A Military unit must be ready to deploy on short notice where needed, sometimes with but a few minutes to prepare, just long enough to throw a few of your belongings into a duffel bag. If they don’t have the full contingent of personnel, their probability of a successful completion of the mission is hampered.

Should a woman find out she is pregnant while on the front lines, she must be pulled back and they may be short trained personnel waiting for a replacement.

It also points out the very real problem of mixing the sexes in high stress situations and how people tend to cope with such stress, but only the woman will end with child, requiring she be removed to a rear area or back home for the birth.

A 2007 article that appeared in Marie Claire, Life as an American Female Soldier seemed to indicate some other areas of concern for women in the Military.

“Hair falling out, periods on hold, and peeing in a cup: for female soldiers, life on the front lines involves stuff men never have to think about.”

And that “stuff men don’t have to worry about?”

“…you had to wait in long lines no matter where you were: in the mess hall, bathroom, shower. Frizzy hair and no flatiron. You can’t wear earrings. Makeup can’t be excessive. There probably aren’t many times you can feel like a girl,” said Sergeant Stephanie James.

To counter her menstrual periods, she took Depo-Provera that has yet unknown long-term effects on women’s health, but “has been associated with an increased risk of breast cancer in women under age 35.”

Another woman, Captain Jennifer Errington relayed a story,

“When you were on a convoy, you couldn’t say, ‘Please stop, I have to go to the bathroom.’ You just had to hold it. Once, a female second lieutenant asked if anybody had a cup. Two guys in the vehicle held up a poncho to give her privacy. She peed in the cup, then threw it out a window.”

A January 7, 2013 AP article found a surprisingly low number of women even interested in front line combat service. As one woman put it, “The choice to join combat arms should be a personal decision, not a required one.”

Men have not had that luxury in times past when there was a draft and thee is all likelihood that should we return to a draft, something currently advocated by many, there is the very real chance that women too may be drafted and sent where needed in the Military instead of where you would prefer to serve, now that the barrier to women in combat has been removed.

A recent facebook discussion over the woman’s comment I quoted about, about Combat being the “fun stuff” brought the comment from a woman, a Karin Olson of,

“And how many men thought the same? It isn’t about her comment it’s about being able to do the same as anyone else. Because you didn’t like the comment only verifies that she should not be in combat? I don’t think so. Who are the people that say one can and one cannot? Poor thing was born disabled being a woman and all. I remember wanting to wrestle in school [it isn’t combat} but never the less I was laughed at told that it just isn’t possible, that isn’t what girls do. Not the same yet it is. I have never put limits on myself since everyone else will do it for me.”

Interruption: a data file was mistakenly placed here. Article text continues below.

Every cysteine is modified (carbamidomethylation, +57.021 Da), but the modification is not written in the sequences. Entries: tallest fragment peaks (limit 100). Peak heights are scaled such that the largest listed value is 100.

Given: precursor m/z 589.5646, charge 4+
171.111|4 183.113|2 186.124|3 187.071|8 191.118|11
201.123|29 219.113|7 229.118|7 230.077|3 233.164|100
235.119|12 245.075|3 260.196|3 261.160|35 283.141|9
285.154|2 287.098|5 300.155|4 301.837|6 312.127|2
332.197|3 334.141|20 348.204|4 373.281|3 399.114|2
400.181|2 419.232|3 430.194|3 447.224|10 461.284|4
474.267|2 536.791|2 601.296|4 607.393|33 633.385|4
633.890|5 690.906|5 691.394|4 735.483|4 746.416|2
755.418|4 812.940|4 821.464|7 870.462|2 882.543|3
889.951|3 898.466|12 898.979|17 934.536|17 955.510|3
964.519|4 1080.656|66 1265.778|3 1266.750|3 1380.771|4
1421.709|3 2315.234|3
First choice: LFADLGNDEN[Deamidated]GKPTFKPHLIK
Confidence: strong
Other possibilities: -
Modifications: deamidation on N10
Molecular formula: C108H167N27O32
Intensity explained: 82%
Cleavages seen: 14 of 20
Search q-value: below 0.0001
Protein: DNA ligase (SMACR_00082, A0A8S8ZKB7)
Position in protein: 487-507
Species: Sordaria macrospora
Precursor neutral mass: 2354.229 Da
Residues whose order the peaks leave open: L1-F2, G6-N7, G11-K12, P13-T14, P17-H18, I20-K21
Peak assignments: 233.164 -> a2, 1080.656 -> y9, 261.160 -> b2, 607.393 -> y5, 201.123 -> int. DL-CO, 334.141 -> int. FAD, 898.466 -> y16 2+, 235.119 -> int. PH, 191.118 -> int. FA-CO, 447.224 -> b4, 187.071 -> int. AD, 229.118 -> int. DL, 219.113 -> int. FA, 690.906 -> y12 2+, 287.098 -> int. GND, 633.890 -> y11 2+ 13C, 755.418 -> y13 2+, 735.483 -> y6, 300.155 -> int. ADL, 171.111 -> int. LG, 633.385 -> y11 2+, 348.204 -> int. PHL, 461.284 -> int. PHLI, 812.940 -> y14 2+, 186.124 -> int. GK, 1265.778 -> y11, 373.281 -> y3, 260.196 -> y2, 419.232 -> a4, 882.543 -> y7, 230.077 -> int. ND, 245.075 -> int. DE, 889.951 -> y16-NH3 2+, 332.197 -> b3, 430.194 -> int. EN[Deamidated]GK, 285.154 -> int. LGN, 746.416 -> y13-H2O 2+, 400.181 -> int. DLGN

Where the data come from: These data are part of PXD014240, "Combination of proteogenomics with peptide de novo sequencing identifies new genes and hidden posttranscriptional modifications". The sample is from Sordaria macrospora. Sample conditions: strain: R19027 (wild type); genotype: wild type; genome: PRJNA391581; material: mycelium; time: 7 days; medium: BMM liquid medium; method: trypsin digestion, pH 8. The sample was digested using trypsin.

This is the mentality we see today from those who feel they are not receiving something they are entitled to. Nobody said anything about being born a female being a “disability,” just how ignorant it was to say that combat was “fun stuff.”

Combat is not an entitlement nor is it a privilege. It is a brutal, bloody nightmare when involved in it. It is an unpredictable as can be. You do not get to take a break, play down the controller and get yourself a drink and go back and finish the game.

It takes its toll on the body and the mind and anybody who thinks it is “fun stuff” is a raving lunatic.

But this is what a few women with penis envy have said they want. And now that they have it, the rest of you woman, many who know the differences between men and woman and appreciate that difference, will be caught up in it.

Women have long served our country with honor and distinction. We could not have won World War Two without their sacrifices and willingness to take over the job of building the tools of war. They have served in theater, given their lives and endured hardships, all without being front line Troops or held to the same standards as their male counterparts.

Wouldn’t it be great if we could get our Military back to winning wars instead of using them as social clubs to make a few people feel good?

11 Comments to “So, Some of You Ladies Think Combat Is ‘Fun?’”

  1. As long as the standards for particular positions (MOS) are not watered down, I see no reason that women should not serve in whatever positions they are qualified to hold.

    We have many thousands of women serving as police officers, firefighters, and working in many other formerly male dominated positions — most performing very well in those jobs. I worked many years for a railroad — and in the 1970s and 1980s many formerly “all male” positions became available to women. There were a few jobs (such as brakeman) where the ability to lift weights above 50# caused few women to qualify, but there were many others (such as a train operator (engineer)) where physical strength was less of an issue and the real skill is the judgement in manipulating the controls to safely operate the train. I note that this “openness” tends to work both ways, as there are now many nurses — often receiving their original training as “medics” in the military — working in hospitals, etc. today.

    You have obviously found a few of the many negative situations that women have encountered while serving in or near combat (and I would submit that some problems are related to poor training by the military service involved). However, these events all occurred when the fiction of “non-combat roles only” for women was in effect. The truth is that many non-combat roles require soldiers to be exposed to enemy fire — and the management failure was that many such soldiers (of either gender) were not properly trained to deal with an unexpected combat situation.